7 October 2013

An Anthropologist on Mars

Author: Oliver Sacks
Year published: 1995
Pages: 336
Time It Took To Read: Two days

I bought this book a while ago, on a whim, having read a few of Oliver Sacks' books before. Since I bought it, it has become apparent that my eldest son is not normal, neurologically. He has no diagnosis yet, but he certainly ticks a lot of boxes on the Aspergers checklist. This led a strange resonance to the book, with its stories of the perception of the broken minded.
The story focuses on people who see the world through different eyes, for many different reasons. There is a painter who loses all colour perception after a car accident, and almost kills himself with the gloom, monotony and misery of it. There is a man who, following a serious brain tumour, becomes convinced it's still the 1960s and comes alive when, and only when, he hears music. Another man is a surgeon with profound Tourettes syndrome, who is able to suspend his tics during surgery, and at other times allows them to take over, finding relief in doing so. There is a man who, virtually blind from toddlerhood, has his sight restored and cannot cope with it. Another suffers a brain injury that causes him to paint the most beautiful scenes from his home town, but it's all he thinks about or talks about.
But the two most important stories to me are the autistic boy with the most precocious artistic talent, and the interviews with Dr Temple Grandin, a woman with high functioning autism who has done a vast amount of work in humane slaughter. She empathises with cows, despite the popular perception of autistic people as devoid of empathy. She also developed a hugging machine, so she could enjoy the comforting deep sensation of a hug, without the need of people.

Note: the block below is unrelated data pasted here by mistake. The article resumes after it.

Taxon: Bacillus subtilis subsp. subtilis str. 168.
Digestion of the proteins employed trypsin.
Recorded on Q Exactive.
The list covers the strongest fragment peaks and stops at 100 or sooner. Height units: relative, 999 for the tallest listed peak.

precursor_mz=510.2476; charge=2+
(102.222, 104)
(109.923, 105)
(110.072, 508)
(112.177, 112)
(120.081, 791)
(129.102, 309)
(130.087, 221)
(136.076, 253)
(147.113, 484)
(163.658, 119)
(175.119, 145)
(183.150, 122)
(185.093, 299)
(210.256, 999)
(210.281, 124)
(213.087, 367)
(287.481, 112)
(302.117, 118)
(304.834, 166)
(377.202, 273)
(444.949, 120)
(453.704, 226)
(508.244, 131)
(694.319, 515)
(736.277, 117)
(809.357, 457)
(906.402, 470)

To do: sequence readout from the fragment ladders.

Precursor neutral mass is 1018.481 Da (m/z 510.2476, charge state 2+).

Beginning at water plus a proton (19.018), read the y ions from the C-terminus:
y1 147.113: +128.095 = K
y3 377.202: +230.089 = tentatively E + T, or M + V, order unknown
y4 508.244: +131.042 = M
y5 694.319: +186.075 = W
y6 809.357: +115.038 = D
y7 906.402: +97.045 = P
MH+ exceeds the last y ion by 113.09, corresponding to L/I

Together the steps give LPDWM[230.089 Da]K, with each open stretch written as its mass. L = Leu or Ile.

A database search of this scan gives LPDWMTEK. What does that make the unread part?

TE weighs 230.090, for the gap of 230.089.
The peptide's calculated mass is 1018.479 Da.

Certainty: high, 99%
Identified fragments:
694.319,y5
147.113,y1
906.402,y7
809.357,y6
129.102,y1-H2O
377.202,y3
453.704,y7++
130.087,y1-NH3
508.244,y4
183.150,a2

The overwhelming feeling I got from this book was not one of people who were deficient or subhuman, though I daresay their families struggled with their fundamental difference, but people who managed to live despite being considered so abnormal.
If my son does have Aspergers syndrome, he will be seen as different. He will be labelled, and although I am keen for a diagnosis as it's the only way to get him the proper support he needs, that label comes with the risk of superseding Jimmy, so he simply becomes Aspergers.
Society enjoys homogenity. Society is afraid of difference - look at how transgender and transsexual people are treated, with horror, fear and alarm, for failing to fall neatly into one of the two gender boxes. Society is not built to cope easily with those who have different minds. Jimmy's differences become almost painfully apparent to the observer when he is in his peer group, worrying his teachers, alienating his fellow classmates. The onus is on giving him the skills to cope with society perceiving his differences rather than his similarities.
This book is peppered with neurological attempts to make the damaged 'better', when their adaptation to their different world means that being made 'better' means making their lives worse. The man whose sight was restored had the operation to please his fiancee, who passionately believed that his life would be better with sight. However, his sight was so poor, and his ability to learn to see so impaired after such a long time, that he could not take pleasure in his sight. Most telling were the interviews with Temple Grandin, and I advise anyone with loved ones on the autistic spectrum to look into her life, to read interviews with her and the books she has written, to see how a different life is not necessarily a deficient life.
This book shows, overwhelmingly, that there is not one neurological path to a worthwhile and rewarding life.

Book count: 44/50.